Muhammad Ali: The People's Champ wins for television documentary
Stanley Nelson's The Black Panthers: Vanguard of the Revolution, a film that is both historical and timely, has added another honor to its list of awards.
It was named Outstanding Documentary (Film) Friday night at the live presentation of the NAACP Image Awards. The Black Panthers airs on PBS stations as part of the Independent Lens series on February 16, following a successful theatrical release last year.
The Black Panthers won over some stiff competition, including two Oscar-nominated films: Amy, directed by Asif Kapadia, and What Happened, Miss Simone?, directed by Liz Garbus, The other contenders were Dreamcatchers, directed by Kim Longinotto, and In My Father's House, directed by Annie Sandberg and Ricki Stern.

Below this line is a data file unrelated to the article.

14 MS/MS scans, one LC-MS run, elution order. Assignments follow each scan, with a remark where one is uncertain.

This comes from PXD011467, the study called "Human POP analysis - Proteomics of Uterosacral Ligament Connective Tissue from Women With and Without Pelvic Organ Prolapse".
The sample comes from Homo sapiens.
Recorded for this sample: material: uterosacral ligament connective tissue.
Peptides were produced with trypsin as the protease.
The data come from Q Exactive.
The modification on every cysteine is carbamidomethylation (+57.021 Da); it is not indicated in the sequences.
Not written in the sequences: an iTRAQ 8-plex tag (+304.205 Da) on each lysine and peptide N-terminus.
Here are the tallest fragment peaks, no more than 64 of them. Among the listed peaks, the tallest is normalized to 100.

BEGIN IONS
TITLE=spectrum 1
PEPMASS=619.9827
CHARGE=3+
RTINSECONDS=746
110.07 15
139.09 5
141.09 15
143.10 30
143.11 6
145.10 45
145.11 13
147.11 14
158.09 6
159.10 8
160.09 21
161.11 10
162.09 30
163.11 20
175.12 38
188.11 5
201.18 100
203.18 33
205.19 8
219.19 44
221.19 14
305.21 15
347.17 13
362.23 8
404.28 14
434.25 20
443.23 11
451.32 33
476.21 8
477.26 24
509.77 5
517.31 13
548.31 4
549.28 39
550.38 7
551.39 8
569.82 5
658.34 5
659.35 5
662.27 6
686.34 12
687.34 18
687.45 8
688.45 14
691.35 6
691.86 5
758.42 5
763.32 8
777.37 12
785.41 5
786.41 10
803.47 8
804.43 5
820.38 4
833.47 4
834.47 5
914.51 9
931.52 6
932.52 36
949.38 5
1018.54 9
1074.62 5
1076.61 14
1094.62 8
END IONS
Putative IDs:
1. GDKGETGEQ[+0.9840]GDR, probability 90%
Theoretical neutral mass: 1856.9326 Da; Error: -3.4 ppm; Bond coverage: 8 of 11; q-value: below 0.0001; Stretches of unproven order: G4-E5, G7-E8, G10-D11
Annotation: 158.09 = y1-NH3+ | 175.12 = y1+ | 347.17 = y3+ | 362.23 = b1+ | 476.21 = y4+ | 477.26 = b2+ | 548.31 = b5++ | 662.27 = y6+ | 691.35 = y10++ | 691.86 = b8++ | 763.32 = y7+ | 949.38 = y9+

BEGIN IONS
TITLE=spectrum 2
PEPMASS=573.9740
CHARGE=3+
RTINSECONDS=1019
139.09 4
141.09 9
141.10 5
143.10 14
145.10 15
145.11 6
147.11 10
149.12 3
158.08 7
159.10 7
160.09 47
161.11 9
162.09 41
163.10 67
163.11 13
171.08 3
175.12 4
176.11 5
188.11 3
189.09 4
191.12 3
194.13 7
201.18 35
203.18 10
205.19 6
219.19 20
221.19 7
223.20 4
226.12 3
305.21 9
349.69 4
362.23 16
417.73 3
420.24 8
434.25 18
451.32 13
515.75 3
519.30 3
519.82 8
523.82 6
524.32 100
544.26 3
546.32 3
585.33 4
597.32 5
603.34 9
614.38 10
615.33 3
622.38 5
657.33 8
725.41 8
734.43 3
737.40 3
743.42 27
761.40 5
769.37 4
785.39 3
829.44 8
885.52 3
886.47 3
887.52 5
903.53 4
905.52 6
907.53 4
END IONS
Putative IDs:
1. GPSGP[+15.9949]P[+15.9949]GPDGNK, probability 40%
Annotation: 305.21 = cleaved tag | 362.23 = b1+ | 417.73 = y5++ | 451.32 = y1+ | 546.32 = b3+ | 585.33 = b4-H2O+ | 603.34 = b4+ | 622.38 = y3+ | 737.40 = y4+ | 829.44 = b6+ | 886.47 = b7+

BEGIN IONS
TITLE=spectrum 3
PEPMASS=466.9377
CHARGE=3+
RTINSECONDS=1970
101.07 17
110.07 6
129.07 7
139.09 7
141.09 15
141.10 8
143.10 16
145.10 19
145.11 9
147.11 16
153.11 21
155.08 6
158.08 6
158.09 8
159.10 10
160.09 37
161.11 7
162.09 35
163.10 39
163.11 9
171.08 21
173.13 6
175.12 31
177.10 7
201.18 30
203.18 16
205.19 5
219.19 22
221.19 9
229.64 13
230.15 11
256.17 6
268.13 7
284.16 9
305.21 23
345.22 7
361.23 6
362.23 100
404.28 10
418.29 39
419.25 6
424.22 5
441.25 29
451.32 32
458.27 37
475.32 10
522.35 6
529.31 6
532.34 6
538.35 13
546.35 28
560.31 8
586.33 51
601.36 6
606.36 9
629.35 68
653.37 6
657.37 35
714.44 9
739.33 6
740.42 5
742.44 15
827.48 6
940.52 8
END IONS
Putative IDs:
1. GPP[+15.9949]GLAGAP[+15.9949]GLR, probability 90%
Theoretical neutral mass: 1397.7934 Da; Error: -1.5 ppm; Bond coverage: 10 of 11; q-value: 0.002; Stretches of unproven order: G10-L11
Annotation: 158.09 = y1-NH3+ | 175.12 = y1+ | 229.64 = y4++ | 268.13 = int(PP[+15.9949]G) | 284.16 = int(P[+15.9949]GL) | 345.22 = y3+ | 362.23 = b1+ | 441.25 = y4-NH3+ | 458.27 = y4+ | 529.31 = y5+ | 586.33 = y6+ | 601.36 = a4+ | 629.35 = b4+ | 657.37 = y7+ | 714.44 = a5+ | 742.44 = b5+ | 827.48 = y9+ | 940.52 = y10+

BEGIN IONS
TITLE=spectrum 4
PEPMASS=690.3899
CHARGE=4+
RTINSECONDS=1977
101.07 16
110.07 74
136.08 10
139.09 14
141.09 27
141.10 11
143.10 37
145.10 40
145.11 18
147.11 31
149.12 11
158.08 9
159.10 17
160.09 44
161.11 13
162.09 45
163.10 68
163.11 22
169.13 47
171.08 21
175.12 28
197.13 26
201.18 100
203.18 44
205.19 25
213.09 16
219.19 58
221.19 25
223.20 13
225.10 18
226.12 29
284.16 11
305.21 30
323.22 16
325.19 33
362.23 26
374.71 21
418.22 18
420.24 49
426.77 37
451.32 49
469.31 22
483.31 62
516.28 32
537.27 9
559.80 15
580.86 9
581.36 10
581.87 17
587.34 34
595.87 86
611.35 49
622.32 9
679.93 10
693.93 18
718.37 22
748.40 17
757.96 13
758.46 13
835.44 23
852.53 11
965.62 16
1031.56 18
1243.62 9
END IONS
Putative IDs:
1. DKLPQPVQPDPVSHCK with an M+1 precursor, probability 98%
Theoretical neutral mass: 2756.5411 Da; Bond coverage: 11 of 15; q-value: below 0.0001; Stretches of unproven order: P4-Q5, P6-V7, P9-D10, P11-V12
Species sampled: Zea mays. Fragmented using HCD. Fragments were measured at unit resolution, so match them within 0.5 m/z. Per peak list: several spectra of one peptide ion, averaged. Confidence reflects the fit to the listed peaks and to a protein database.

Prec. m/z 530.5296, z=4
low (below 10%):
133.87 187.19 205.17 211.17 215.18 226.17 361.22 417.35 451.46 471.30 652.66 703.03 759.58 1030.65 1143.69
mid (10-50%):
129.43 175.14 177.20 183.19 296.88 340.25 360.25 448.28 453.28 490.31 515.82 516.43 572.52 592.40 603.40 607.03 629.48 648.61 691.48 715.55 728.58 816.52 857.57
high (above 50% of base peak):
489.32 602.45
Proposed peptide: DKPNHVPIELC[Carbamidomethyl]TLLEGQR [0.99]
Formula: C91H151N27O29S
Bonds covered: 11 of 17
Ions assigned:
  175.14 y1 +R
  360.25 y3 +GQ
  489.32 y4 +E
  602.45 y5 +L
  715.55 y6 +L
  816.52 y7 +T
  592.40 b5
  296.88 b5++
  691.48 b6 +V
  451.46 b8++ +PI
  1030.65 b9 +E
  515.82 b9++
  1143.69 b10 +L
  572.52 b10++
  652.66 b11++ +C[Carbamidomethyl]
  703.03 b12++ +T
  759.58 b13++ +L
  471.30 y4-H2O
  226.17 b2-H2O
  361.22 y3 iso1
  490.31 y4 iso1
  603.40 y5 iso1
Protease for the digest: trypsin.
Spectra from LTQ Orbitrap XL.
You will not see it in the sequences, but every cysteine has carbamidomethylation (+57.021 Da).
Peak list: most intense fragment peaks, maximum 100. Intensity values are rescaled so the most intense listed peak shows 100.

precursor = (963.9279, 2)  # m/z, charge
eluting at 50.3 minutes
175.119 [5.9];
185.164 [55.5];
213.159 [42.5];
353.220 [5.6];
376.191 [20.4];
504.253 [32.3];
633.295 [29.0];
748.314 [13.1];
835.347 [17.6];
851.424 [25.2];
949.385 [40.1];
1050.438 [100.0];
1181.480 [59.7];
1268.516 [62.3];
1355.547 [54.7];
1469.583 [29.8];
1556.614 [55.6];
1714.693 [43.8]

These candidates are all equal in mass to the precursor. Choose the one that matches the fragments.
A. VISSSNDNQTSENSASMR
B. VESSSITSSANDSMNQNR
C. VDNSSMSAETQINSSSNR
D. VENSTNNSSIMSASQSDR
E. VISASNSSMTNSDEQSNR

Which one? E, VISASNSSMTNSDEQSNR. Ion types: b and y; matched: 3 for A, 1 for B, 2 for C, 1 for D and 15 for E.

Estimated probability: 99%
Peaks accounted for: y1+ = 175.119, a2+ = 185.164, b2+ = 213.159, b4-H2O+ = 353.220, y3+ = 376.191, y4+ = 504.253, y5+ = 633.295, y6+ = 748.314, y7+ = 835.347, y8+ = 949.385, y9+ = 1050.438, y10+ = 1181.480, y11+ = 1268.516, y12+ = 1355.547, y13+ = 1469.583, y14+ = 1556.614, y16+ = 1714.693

In the Outstanding Documentary (Television) category the NAACP Image Award went to the BET film Muhammad Ali: The People's Champ, directed by Clarence “Coodie” Simmons and Chike Ozah.
The other contenders in that category were August Wilson: The Ground on Which I Stand [PBS], Belief [OWN], Kareem: Minority of One [HBO], and Light Girls [OWN].
Matthew Carey is a documentary filmmaker and journalist. His work has appeared on CNN, CNN.com, TheWrap.com, NBCNews.com and Documentary.org.